I believe in one Lord Jesus Christ,
    the Only Begotten Son of God,
    born of the Father before all ages.
    God from God, Light from Light,
    true God from true God,
    begotten, not made, consubstantial
    with the Father;
    Through him all things were made.
    For us men and for our salvation
    he came down from heaven,
    and by the Holy Spirit was incarnate
    of the Virgin Mary,
    and became man.

    For our sake he was crucified
    under Pontius Pilate,
    he suffered death and was buried,
    and rose again on the third day
    in accordance with the Scriptures.
    He ascended into heaven
    and is seated at the right hand of the Father.
    He will come again in glory
    to judge the living and the dead
    and his kingdom will have no end.
    I believe in the Holy Spirit,
    the Lord, the giver of life,
    who proceeds from the Father and the Son,
    who with the Father and the Son
    is adored and glorified,
    who has spoken through the prophets.
    I believe in one, holy, catholic,
    and apostolic Church.
    I confess one baptism for the forgiveness of sins
    and I look forward to the resurrection
    of the dead and the life of the world to come.

    • Lord Hylton
      Lord Hylton
      14/04/2014 at 10:21 am

      Thank you for commenting on my blog. I tried to give my creed in terms more acceptable to all, because less strictly theological. The Nicene Creed remains extremely important. The odd thing about it, is the gap between the Birth and Death of Our Lord Jesus.

      • 15/04/2014 at 1:31 am

        Lord Hylton,

        I appreciated your effort. In fact I am a commissioned evangelist in my church and evangelization is often the Pauline effort to be all things to all people to win a few. Your words are fine but you do raise an interesting point. Prior to the invasions by pagan and barely Arian Goths, Muslims and Vikings there were local and regional symbols and traditions to express the ministry and humanity of Jesus in a way accessible to all of a given culture or set of cultures. These declined in favor of the universal themes of the incarnation and Paschal mystery.

        However, recent generations in only the last three centuries have made some effot to address this. The Rosary may be outside of your own comfort zone but Pope John Paul II added the Luminous Mysteries because the other 15 were all about incarnation, infancy and the Paschal events. This was not without controversy because the original 150 aves symbolized the 150 psalms monks recited before the hours were systematized to include more than reciting just the psalms and leading up to separate forms of prayer. But the need to emphasize the rest of what Christ did justified muddying this symbol.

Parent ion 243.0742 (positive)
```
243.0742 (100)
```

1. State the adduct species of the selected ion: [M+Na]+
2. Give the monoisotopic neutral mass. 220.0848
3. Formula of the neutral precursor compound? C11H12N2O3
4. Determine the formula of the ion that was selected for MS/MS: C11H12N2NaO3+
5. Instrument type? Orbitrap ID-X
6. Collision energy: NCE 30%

You need no justification from me but I thought your words rather nice.

        • Lord Hylton
          Lord Hylton
          15/04/2014 at 11:10 am

          Many thanks for your comments, and Easter joy. Do you know about the Amerdown Centre, near Bath? – http://www.ammerdown.org ?

          • 15/04/2014 at 2:22 pm

            Lord Hylton,
            I am glad to have bookmarked the center on my browser. I had not heard of it.

  4. maude elwes
    12/04/2014 at 1:44 pm

    What a very interesting thread this would be if we had the ability on this blog to truly explore mans deepest instinct, which alone, tells us there is something other than us.What that something other is can be debated forever, as it constantly is.

    I call what I feel is creator, ‘the universal mind.’ And I believe this ‘universal mind’ formed our environment through cosmic thought. I also feel it is neither good or bad, it just is. What mankind calls good or bad depends on where they come from and their life experience. Meaning, if it suits their species it is named good, if what is happening is felt not to be in the interests of their species, then it is named bad. Naturally culture and expectation is a big former of those views.

    From my daily experiences I’ve observed the all consuming aspect of animal life is emotion, on all levels, and the survival of the body used to satisfy that aspect of the inner self, unless that emotion can no longer take the pain it often struggles with.

    This is a link to a very good debate on what is the ‘other’ we question eternally. Dr Ross says, more or less, what I feel.


    I do not find the biblical book of Genesis jars with the scientific evolution claims, as for me, it goes along with the big bang theory and describes the universe as an event not always in existence. It also, in a round about way, goes along with the theory of evolution. It simply has no time frame as we know it. It does proffer knowledge of a ‘universal mind’ not an absence of it.

    I also believe that this ‘universal mind’ sits on the fence and watches how this creation unfolds. The word God conjures up the notion of religions and their expectations, which I do not always agree with, but do use much of it as a guide to what feels good and what feels bad. I was born into a Christian environment. I would not have chosen any other had I been asked, either at the time of my birth, or now.